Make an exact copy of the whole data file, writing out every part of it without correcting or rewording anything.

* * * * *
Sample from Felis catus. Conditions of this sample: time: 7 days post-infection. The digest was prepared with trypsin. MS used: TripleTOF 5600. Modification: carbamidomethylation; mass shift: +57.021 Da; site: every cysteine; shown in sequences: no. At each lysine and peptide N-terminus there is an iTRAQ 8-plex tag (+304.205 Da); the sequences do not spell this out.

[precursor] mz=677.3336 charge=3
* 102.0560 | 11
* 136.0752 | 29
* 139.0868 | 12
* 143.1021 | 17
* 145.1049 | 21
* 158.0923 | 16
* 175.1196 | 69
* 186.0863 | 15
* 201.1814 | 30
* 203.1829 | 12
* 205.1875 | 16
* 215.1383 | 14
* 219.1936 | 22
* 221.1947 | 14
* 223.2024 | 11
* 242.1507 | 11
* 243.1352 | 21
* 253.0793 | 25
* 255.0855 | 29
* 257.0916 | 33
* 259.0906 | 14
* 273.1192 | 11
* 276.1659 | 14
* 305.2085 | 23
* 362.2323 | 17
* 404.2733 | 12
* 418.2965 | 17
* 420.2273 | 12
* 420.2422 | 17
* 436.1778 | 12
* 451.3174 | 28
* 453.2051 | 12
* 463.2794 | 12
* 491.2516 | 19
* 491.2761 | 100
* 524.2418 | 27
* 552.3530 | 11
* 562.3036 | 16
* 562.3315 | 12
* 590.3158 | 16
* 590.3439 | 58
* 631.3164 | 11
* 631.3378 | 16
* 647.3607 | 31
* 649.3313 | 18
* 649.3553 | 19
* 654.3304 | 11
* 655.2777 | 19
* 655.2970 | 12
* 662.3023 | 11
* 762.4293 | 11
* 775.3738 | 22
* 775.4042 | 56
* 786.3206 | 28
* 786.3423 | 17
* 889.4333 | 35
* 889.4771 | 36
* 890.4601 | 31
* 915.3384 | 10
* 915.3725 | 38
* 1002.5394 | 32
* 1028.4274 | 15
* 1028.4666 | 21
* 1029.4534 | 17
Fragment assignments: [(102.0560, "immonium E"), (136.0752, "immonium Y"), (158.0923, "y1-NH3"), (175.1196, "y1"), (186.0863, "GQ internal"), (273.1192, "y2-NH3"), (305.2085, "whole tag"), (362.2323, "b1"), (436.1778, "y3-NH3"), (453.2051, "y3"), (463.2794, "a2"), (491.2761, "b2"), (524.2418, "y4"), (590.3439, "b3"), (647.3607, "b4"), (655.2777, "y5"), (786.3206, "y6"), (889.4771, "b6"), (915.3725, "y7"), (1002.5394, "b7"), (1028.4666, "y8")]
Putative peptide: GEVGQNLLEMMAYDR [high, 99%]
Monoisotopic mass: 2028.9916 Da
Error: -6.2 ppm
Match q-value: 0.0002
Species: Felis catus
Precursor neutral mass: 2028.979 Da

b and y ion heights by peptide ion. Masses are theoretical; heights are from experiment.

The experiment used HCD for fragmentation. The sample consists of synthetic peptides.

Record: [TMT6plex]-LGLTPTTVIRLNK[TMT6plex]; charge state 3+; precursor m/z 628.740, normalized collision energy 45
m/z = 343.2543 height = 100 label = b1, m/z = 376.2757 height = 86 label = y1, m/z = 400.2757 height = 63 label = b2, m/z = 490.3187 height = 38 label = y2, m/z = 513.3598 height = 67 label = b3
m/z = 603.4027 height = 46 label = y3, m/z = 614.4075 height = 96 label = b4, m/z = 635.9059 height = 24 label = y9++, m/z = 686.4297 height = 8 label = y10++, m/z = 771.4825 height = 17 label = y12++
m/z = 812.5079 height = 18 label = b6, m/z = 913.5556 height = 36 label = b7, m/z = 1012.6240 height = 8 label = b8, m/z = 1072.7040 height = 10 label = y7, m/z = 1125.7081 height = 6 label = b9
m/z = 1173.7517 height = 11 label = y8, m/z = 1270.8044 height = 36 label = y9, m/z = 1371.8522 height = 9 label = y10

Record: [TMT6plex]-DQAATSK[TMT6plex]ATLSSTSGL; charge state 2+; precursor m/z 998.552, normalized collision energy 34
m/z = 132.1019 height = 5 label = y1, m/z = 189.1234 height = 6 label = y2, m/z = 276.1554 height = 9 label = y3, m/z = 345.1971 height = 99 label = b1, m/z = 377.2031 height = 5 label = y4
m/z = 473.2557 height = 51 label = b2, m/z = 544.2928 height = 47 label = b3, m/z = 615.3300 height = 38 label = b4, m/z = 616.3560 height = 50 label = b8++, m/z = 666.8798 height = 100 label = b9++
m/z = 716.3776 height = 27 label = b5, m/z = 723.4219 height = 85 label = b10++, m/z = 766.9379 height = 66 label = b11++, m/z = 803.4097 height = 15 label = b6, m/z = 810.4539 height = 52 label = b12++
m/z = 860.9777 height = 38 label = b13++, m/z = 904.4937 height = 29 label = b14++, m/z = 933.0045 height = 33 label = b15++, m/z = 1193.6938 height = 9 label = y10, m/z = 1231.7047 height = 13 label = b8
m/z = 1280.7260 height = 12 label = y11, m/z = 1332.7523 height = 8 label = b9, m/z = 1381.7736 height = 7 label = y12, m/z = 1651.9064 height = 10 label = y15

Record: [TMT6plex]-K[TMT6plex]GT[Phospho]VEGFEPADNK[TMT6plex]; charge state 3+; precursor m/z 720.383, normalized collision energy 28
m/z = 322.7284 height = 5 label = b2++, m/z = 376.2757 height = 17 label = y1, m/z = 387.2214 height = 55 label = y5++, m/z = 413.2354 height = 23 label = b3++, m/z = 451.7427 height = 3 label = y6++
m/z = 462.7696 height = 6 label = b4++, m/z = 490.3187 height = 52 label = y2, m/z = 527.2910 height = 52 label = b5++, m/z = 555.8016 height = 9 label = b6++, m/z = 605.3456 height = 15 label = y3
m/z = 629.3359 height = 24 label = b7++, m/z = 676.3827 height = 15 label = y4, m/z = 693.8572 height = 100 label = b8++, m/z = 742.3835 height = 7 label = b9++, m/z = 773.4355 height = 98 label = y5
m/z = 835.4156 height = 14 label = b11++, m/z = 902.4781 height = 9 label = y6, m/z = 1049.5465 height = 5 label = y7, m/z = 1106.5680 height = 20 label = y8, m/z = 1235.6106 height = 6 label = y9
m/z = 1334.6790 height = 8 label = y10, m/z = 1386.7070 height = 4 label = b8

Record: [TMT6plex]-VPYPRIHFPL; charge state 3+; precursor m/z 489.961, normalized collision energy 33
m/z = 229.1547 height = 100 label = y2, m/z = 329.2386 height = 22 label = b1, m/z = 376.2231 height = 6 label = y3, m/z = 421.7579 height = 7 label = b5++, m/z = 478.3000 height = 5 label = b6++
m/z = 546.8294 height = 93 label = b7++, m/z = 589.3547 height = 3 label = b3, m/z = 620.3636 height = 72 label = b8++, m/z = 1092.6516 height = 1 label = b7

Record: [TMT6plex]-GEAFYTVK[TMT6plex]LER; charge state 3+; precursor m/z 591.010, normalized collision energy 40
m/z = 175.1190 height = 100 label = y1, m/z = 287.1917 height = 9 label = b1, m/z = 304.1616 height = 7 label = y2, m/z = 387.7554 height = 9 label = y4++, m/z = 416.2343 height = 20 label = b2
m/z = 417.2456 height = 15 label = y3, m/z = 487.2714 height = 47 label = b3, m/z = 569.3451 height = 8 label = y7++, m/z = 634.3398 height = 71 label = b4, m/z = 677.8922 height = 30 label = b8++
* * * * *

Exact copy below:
Sample from Felis catus. Conditions of this sample: time: 7 days post-infection. The digest was prepared with trypsin. MS used: TripleTOF 5600. Modification: carbamidomethylation; mass shift: +57.021 Da; site: every cysteine; shown in sequences: no. At each lysine and peptide N-terminus there is an iTRAQ 8-plex tag (+304.205 Da); the sequences do not spell this out.

[precursor] mz=677.3336 charge=3
* 102.0560 | 11
* 136.0752 | 29
* 139.0868 | 12
* 143.1021 | 17
* 145.1049 | 21
* 158.0923 | 16
* 175.1196 | 69
* 186.0863 | 15
* 201.1814 | 30
* 203.1829 | 12
* 205.1875 | 16
* 215.1383 | 14
* 219.1936 | 22
* 221.1947 | 14
* 223.2024 | 11
* 242.1507 | 11
* 243.1352 | 21
* 253.0793 | 25
* 255.0855 | 29
* 257.0916 | 33
* 259.0906 | 14
* 273.1192 | 11
* 276.1659 | 14
* 305.2085 | 23
* 362.2323 | 17
* 404.2733 | 12
* 418.2965 | 17
* 420.2273 | 12
* 420.2422 | 17
* 436.1778 | 12
* 451.3174 | 28
* 453.2051 | 12
* 463.2794 | 12
* 491.2516 | 19
* 491.2761 | 100
* 524.2418 | 27
* 552.3530 | 11
* 562.3036 | 16
* 562.3315 | 12
* 590.3158 | 16
* 590.3439 | 58
* 631.3164 | 11
* 631.3378 | 16
* 647.3607 | 31
* 649.3313 | 18
* 649.3553 | 19
* 654.3304 | 11
* 655.2777 | 19
* 655.2970 | 12
* 662.3023 | 11
* 762.4293 | 11
* 775.3738 | 22
* 775.4042 | 56
* 786.3206 | 28
* 786.3423 | 17
* 889.4333 | 35
* 889.4771 | 36
* 890.4601 | 31
* 915.3384 | 10
* 915.3725 | 38
* 1002.5394 | 32
* 1028.4274 | 15
* 1028.4666 | 21
* 1029.4534 | 17
Fragment assignments: [(102.0560, "immonium E"), (136.0752, "immonium Y"), (158.0923, "y1-NH3"), (175.1196, "y1"), (186.0863, "GQ internal"), (273.1192, "y2-NH3"), (305.2085, "whole tag"), (362.2323, "b1"), (436.1778, "y3-NH3"), (453.2051, "y3"), (463.2794, "a2"), (491.2761, "b2"), (524.2418, "y4"), (590.3439, "b3"), (647.3607, "b4"), (655.2777, "y5"), (786.3206, "y6"), (889.4771, "b6"), (915.3725, "y7"), (1002.5394, "b7"), (1028.4666, "y8")]
Putative peptide: GEVGQNLLEMMAYDR [high, 99%]
Monoisotopic mass: 2028.9916 Da
Error: -6.2 ppm
Match q-value: 0.0002
Species: Felis catus
Precursor neutral mass: 2028.979 Da

b and y ion heights by peptide ion. Masses are theoretical; heights are from experiment.

The experiment used HCD for fragmentation. The sample consists of synthetic peptides.

Record: [TMT6plex]-LGLTPTTVIRLNK[TMT6plex]; charge state 3+; precursor m/z 628.740, normalized collision energy 45
m/z = 343.2543 height = 100 label = b1, m/z = 376.2757 height = 86 label = y1, m/z = 400.2757 height = 63 label = b2, m/z = 490.3187 height = 38 label = y2, m/z = 513.3598 height = 67 label = b3
m/z = 603.4027 height = 46 label = y3, m/z = 614.4075 height = 96 label = b4, m/z = 635.9059 height = 24 label = y9++, m/z = 686.4297 height = 8 label = y10++, m/z = 771.4825 height = 17 label = y12++
m/z = 812.5079 height = 18 label = b6, m/z = 913.5556 height = 36 label = b7, m/z = 1012.6240 height = 8 label = b8, m/z = 1072.7040 height = 10 label = y7, m/z = 1125.7081 height = 6 label = b9
m/z = 1173.7517 height = 11 label = y8, m/z = 1270.8044 height = 36 label = y9, m/z = 1371.8522 height = 9 label = y10

Record: [TMT6plex]-DQAATSK[TMT6plex]ATLSSTSGL; charge state 2+; precursor m/z 998.552, normalized collision energy 34
m/z = 132.1019 height = 5 label = y1, m/z = 189.1234 height = 6 label = y2, m/z = 276.1554 height = 9 label = y3, m/z = 345.1971 height = 99 label = b1, m/z = 377.2031 height = 5 label = y4
m/z = 473.2557 height = 51 label = b2, m/z = 544.2928 height = 47 label = b3, m/z = 615.3300 height = 38 label = b4, m/z = 616.3560 height = 50 label = b8++, m/z = 666.8798 height = 100 label = b9++
m/z = 716.3776 height = 27 label = b5, m/z = 723.4219 height = 85 label = b10++, m/z = 766.9379 height = 66 label = b11++, m/z = 803.4097 height = 15 label = b6, m/z = 810.4539 height = 52 label = b12++
m/z = 860.9777 height = 38 label = b13++, m/z = 904.4937 height = 29 label = b14++, m/z = 933.0045 height = 33 label = b15++, m/z = 1193.6938 height = 9 label = y10, m/z = 1231.7047 height = 13 label = b8
m/z = 1280.7260 height = 12 label = y11, m/z = 1332.7523 height = 8 label = b9, m/z = 1381.7736 height = 7 label = y12, m/z = 1651.9064 height = 10 label = y15

Record: [TMT6plex]-K[TMT6plex]GT[Phospho]VEGFEPADNK[TMT6plex]; charge state 3+; precursor m/z 720.383, normalized collision energy 28
m/z = 322.7284 height = 5 label = b2++, m/z = 376.2757 height = 17 label = y1, m/z = 387.2214 height = 55 label = y5++, m/z = 413.2354 height = 23 label = b3++, m/z = 451.7427 height = 3 label = y6++
m/z = 462.7696 height = 6 label = b4++, m/z = 490.3187 height = 52 label = y2, m/z = 527.2910 height = 52 label = b5++, m/z = 555.8016 height = 9 label = b6++, m/z = 605.3456 height = 15 label = y3
m/z = 629.3359 height = 24 label = b7++, m/z = 676.3827 height = 15 label = y4, m/z = 693.8572 height = 100 label = b8++, m/z = 742.3835 height = 7 label = b9++, m/z = 773.4355 height = 98 label = y5
m/z = 835.4156 height = 14 label = b11++, m/z = 902.4781 height = 9 label = y6, m/z = 1049.5465 height = 5 label = y7, m/z = 1106.5680 height = 20 label = y8, m/z = 1235.6106 height = 6 label = y9
m/z = 1334.6790 height = 8 label = y10, m/z = 1386.7070 height = 4 label = b8

Record: [TMT6plex]-VPYPRIHFPL; charge state 3+; precursor m/z 489.961, normalized collision energy 33
m/z = 229.1547 height = 100 label = y2, m/z = 329.2386 height = 22 label = b1, m/z = 376.2231 height = 6 label = y3, m/z = 421.7579 height = 7 label = b5++, m/z = 478.3000 height = 5 label = b6++
m/z = 546.8294 height = 93 label = b7++, m/z = 589.3547 height = 3 label = b3, m/z = 620.3636 height = 72 label = b8++, m/z = 1092.6516 height = 1 label = b7

Record: [TMT6plex]-GEAFYTVK[TMT6plex]LER; charge state 3+; precursor m/z 591.010, normalized collision energy 40
m/z = 175.1190 height = 100 label = y1, m/z = 287.1917 height = 9 label = b1, m/z = 304.1616 height = 7 label = y2, m/z = 387.7554 height = 9 label = y4++, m/z = 416.2343 height = 20 label = b2
m/z = 417.2456 height = 15 label = y3, m/z = 487.2714 height = 47 label = b3, m/z = 569.3451 height = 8 label = y7++, m/z = 634.3398 height = 71 label = b4, m/z = 677.8922 height = 30 label = b8++